Madden 19 is a solid, if occasionally ragged, follow-up to last year's big transition to Frostbite. The improvements to the animation and franchise mode stand out, but Longshot: Homecoming feels like a step back from last year's ambitious introduction. The multitude of interesting but mostly subtle updates ultimately make this an entry that is primarily geared toward hardcore fans of the series.
Ni No Kuni 2 is a sweet-tempered and attractive RPG with a strong castle-building mechanic, but it's dragged down by a jarringly ugly overworld, mandatory fetch quests, and a lot of padding. It's a pleasant throwback for fans of the genre, but it ultimately fails to meet the high bar set by other big-budget JRPGs.
Star Wars Battlefront 2 is one of the most enjoyable multiplayer games of 2017, especially if you like Star Wars. It's also more flawed than it should be. Battlefront 2 doesn't deserve to be wholly defined by loot boxes, but it's inescapable given the impact they have on some of the core modes. This is why you don't tie gameplay to microtransactions.
The action on the field is a bit more nuanced; the presentation has been spruced up; and there's a new chapter of the Journey to digest. But at its heart, FIFA 18 is much the same as its always been: the sort of fast and frantic soccer game you play on the couch with your friends. And that makes it plenty fun.
There's so much to love about NBA 2K18 on the Switch, but there's no denying that there are some major flaws here, especially in the flagship MyCareer mode. As much as I love NBA 2K's ambition in creating a full portable port, it's tough to wholeheartedly recommend in light of its persistent technical problems and other niggling flaws.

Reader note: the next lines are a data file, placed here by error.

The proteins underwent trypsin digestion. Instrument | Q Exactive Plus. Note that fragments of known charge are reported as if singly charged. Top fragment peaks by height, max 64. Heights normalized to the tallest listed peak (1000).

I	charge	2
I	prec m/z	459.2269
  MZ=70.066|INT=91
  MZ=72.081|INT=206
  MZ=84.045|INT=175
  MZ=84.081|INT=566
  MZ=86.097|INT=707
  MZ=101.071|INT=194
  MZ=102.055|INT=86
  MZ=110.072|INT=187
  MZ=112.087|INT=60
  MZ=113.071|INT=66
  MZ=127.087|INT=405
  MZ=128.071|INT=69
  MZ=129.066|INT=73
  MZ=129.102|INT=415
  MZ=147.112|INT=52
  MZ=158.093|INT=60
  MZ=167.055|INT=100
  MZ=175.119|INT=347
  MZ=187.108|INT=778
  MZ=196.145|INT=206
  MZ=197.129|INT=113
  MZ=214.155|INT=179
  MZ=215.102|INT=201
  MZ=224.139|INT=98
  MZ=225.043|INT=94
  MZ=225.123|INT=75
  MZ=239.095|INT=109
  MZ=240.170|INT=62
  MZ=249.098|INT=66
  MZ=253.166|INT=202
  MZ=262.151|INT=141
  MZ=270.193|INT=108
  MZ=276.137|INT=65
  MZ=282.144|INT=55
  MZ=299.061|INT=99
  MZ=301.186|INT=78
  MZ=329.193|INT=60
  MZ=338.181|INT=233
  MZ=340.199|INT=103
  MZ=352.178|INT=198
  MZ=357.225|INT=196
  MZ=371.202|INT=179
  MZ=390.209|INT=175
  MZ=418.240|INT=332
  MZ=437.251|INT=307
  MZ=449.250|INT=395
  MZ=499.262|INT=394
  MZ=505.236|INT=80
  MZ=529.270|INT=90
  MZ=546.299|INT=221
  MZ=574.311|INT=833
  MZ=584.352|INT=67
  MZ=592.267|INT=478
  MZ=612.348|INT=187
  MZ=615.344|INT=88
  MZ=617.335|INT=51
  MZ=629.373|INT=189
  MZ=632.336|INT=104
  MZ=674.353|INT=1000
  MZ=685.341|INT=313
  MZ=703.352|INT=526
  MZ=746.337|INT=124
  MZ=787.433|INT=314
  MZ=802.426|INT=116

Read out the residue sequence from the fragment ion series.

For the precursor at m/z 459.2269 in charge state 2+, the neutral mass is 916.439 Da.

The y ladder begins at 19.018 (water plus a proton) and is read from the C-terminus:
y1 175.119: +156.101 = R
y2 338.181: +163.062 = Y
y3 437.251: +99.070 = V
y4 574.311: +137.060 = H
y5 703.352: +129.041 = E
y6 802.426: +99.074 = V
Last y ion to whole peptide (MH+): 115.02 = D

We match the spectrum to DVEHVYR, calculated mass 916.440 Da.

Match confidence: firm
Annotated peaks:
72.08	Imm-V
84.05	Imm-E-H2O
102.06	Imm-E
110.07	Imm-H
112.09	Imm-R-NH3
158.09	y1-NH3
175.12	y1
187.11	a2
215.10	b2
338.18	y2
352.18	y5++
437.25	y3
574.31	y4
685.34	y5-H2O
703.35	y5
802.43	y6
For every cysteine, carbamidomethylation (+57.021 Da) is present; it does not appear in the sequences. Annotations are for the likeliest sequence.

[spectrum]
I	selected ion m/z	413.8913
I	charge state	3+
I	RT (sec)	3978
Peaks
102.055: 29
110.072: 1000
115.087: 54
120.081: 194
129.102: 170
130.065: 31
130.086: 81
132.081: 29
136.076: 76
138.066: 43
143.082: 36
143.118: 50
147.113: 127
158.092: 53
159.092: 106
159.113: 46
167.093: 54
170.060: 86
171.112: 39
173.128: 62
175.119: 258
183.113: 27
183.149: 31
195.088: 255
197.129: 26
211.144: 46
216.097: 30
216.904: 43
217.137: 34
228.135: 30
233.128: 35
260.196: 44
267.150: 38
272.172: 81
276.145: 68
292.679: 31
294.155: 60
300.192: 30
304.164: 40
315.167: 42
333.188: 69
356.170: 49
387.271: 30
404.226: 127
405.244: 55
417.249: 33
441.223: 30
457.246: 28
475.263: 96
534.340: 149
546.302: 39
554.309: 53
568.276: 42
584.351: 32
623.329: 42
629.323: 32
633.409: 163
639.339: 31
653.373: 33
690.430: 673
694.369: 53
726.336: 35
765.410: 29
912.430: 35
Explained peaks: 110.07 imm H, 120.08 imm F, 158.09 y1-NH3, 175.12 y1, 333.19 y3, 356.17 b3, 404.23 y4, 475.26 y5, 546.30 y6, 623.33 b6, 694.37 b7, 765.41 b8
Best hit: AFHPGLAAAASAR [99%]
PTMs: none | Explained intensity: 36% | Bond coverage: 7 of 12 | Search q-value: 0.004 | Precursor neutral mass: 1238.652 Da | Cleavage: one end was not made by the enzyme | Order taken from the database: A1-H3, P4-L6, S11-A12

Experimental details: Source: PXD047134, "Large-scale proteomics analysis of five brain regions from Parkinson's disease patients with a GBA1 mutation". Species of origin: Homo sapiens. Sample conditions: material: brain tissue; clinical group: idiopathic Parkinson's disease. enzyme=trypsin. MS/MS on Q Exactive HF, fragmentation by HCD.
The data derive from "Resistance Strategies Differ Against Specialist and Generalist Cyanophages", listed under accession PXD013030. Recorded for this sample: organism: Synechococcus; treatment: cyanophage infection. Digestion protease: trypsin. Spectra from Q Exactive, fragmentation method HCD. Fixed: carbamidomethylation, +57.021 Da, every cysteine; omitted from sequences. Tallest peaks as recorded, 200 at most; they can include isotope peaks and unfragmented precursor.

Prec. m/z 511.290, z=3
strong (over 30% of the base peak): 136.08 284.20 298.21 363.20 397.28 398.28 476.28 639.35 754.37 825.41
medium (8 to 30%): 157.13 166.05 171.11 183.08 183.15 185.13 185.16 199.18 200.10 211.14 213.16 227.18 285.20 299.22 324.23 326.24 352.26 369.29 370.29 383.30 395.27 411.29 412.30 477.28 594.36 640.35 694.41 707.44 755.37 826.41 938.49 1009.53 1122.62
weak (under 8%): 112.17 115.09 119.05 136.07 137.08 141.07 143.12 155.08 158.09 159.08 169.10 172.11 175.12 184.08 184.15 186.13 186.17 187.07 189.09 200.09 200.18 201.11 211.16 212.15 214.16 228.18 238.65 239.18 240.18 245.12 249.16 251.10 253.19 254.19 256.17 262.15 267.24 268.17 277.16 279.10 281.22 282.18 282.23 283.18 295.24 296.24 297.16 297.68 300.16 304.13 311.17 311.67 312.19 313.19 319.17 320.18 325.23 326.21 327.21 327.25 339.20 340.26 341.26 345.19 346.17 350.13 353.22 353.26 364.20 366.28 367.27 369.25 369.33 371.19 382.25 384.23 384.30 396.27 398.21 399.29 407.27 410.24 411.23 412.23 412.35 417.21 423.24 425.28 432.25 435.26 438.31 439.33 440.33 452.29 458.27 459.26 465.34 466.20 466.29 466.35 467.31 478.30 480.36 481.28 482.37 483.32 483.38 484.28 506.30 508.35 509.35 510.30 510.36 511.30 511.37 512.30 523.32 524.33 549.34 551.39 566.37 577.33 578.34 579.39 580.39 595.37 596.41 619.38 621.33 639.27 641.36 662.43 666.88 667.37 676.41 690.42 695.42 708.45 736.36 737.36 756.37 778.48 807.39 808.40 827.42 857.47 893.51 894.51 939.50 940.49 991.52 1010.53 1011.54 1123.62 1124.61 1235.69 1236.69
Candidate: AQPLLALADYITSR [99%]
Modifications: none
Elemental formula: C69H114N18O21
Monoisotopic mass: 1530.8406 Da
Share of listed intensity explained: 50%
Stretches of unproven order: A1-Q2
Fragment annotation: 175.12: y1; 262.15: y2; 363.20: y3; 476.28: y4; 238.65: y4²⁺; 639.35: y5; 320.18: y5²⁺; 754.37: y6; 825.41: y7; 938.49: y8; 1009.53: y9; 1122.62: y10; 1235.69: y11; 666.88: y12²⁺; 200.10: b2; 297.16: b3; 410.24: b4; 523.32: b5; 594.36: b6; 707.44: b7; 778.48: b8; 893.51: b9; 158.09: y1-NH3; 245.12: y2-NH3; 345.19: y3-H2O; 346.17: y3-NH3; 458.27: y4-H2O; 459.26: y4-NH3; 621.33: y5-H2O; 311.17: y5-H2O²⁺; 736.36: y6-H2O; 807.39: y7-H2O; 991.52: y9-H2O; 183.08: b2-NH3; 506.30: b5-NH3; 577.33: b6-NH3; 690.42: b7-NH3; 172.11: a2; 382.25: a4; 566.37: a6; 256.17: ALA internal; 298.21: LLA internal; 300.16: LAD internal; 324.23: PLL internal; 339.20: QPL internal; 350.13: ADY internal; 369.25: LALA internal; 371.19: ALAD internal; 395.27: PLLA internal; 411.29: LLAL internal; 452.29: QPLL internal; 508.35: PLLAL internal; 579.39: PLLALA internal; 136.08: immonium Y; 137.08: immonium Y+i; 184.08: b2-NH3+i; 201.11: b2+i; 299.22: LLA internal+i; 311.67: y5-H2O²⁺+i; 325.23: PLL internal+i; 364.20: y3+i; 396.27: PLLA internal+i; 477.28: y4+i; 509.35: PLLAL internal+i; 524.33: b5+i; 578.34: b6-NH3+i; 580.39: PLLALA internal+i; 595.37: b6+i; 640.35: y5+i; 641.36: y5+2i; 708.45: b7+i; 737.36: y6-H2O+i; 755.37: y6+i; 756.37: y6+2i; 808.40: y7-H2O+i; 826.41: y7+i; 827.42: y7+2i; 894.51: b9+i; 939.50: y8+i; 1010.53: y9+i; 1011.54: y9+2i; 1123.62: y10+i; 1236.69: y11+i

I was delighted by Metroid: Samus Returns. It hits pretty much every note you hope to see in a Metroid game, and MercurySteam's console background is evident in their flair for the dramatic— whether in their introductory cutscenes or their boss battles. Their dramatic reinvention reinvigorates the source material and strengthens the story's bridge to Super Metroid. In short: They nailed it.
Madden 18 shines where it matters most: On the field. The transition to Frostbite is seamless, and the balance of the running, the pass rush, and coverage feels better than ever. By comparison, Longshot is a little rougher, but it's an interesting and ambitious first attempt. Between Longshot, the Frostbite transition, the more balanced gameplay, and MUT Squads, there's a lot to like about Madden 18. In a four year march that has seen steady progress with each iteration, this is the best upgrade yet.
Hey! Pikmin is an interesting reinvention for the series, but it doesn't really go deep enough to be an interesting and rewarding puzzle platformer. It winds up being an adequately executed collect-a-thon—a time-waster that offers a new take on a familiar formula, but fails to take it in any bold new direction.
Final Fantasy XII has really managed to get its hooks into me this time around, which I credit to Square Enix's excellent remaster. If you missed it the first time around (and you probably did), then now is the time to give this underappreciated gem a second chance.